Silver Linings, Lemonade, Cup Half Full…

I am not going to lie: the last several weeks have been super heavy.  Things have peaked with plumbing issues, keeping the ducks safe and healthy, waiting on the closing date of a property we may or may not accrue, along with trying to coordinate our move away from Indiana.  When someone talks about the walls closing in, I think I can finally relate. In the middle of it all, of the stress, anxiety, and worry, I keep finding rays of light to remind us of the good things in life.

We broke down the tipi last weekend and it is all ready to move home to the city.  We were hoping to be able to move it to a new place and get the canvas all aired out, but we are not there yet, and don’t even know if we will be there, so it is all coming home to the city. Initially, we were pretty disappointed because we had hoped to only have to move the tipi once, but the universe has other plans.  

One of my two amazing brothers and my amazing sister came out to help us take her down.  It was so awesome to see the tipi in its bare state again with all of her bones exposed to the air.  Surprisingly, it was actually pretty easy. Four people and two hours was about all we needed to get it all broken down and prepped for the move.  We celebrated by having lunch at Jack’s Place on the way home. They make homemade carrot cake and peanut butter pie (which we snagged the last piece of).  

We weighed our options between driving a truck ourself versus paying movers and we ended up settling on Two Men and a Truck, ordered a 26 footer, and called it a day.  Let me tell you, it was worth it. Let’s look at a quick list of why:

  • Successfully pull up the steep, precarious driveway, without getting stuck in a ditch at the bottom, and get out without incident.  
  • Pick up and move the picnic table 
  • Move the cast iron wood stove
  • Successfully pull up our steep hill, park and unload said items above, and drive out of the neighborhood without hitting any cars.
  • Moving tipi poles alone, in order for us to get a smaller truck would have cost between 500-700 dollars.  

The poles look pretty cozy in their new spot, and the things we moved into the city don’t feel at all overwhelming in terms of volume.  The backyard shed is pretty full at the moment, and we have a very large pile of tipi canvass in our basement/family room, but it is ok. We have turned the page, officially.  The sick feeling that I have had in my stomach for the last year, everytime we went there, is gone. That feeling would start towards the end of the ride to get there, until we unloaded everything and were settled at our spot, by the tipi.   Whatever the origin of that feeling was, it does not matter. It was not serving a purpose to enrich our lives so it needed to end. And it feels so good.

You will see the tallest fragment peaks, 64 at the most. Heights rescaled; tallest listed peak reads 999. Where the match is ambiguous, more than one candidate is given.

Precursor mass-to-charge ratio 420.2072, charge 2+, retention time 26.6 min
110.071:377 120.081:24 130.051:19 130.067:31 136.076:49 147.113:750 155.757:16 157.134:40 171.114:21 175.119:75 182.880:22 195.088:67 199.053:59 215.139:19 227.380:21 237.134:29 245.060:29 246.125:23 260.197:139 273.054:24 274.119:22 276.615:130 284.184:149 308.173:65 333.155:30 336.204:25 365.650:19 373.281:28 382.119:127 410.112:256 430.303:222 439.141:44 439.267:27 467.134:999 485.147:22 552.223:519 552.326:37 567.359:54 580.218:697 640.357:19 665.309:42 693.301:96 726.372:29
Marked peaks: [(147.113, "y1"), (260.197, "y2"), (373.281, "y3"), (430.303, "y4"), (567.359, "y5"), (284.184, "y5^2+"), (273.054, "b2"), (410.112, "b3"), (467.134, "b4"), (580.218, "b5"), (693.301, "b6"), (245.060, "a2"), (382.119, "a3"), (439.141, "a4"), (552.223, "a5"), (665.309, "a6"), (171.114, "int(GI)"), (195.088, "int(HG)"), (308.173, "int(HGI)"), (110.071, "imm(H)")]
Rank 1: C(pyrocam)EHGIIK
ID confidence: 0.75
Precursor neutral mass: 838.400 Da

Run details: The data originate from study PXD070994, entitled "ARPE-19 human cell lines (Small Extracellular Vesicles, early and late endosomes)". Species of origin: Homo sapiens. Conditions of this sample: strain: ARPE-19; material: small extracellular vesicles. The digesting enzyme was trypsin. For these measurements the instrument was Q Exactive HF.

Homework:  Look at how full your glass is and enjoy it! 

Now that we officially do not have to go back to Indiana, and have everything we own all in one place again, we are going to lean into the moment and regroup.  Although we still have a lead on a house, we don’t know if we will be getting it. Instead of worrying about that unknown, we will focus on the home we have and enrich our life here as much as possible.  We already have a list of projects we want to tackle, we have seeds growing for the spring, and are loving the extra time with the pets.  

Here is a quick list of our Northern Kentucky projects:

  • Build privacy fence along one side of the backyard.
  • Redo kitchen sink and install a door between the bedroom and kitchen (contractor please!)
  • Pour a concrete pad for the basement bathtub. 
  • Redo the basement bathroom area.
  • Epoxy the basement floor
  • Redo basement lighting
  • Tiny-house-ify the shed in the backyard? 

Being back in one place feels right at the moment.  In light of the whole mission of our lives to simplify and spend more time together, I think we are actually on to something! Yes, we are still excited about the prospect of the new property and have a ton of ideas about how to fit that into our mission.  But this time in limbo has given us time to reset and refocus what we really want. The cabin was amazing, but once done with it, we would still be in the same place we are at now. We would not have an alternate source of income, except maybe Airbnb in the tipi, which never felt right anyhow in light of the situation with the other family living there.

That time spent was not a waste.  We needed it to learn the skills that we will use in this next phase of life.  We grew closer because of it all. Now we reset and keep pushing forward. We are counting our blessings.  Yes, we have had a bit of disappointment in the last year or so. The true source of the “let-downs” is not failure.  The only real reason we have had disappointment is because we took chances. If you never take any chances, you cannot fail and cannot be let down.  We tried. And we will try again!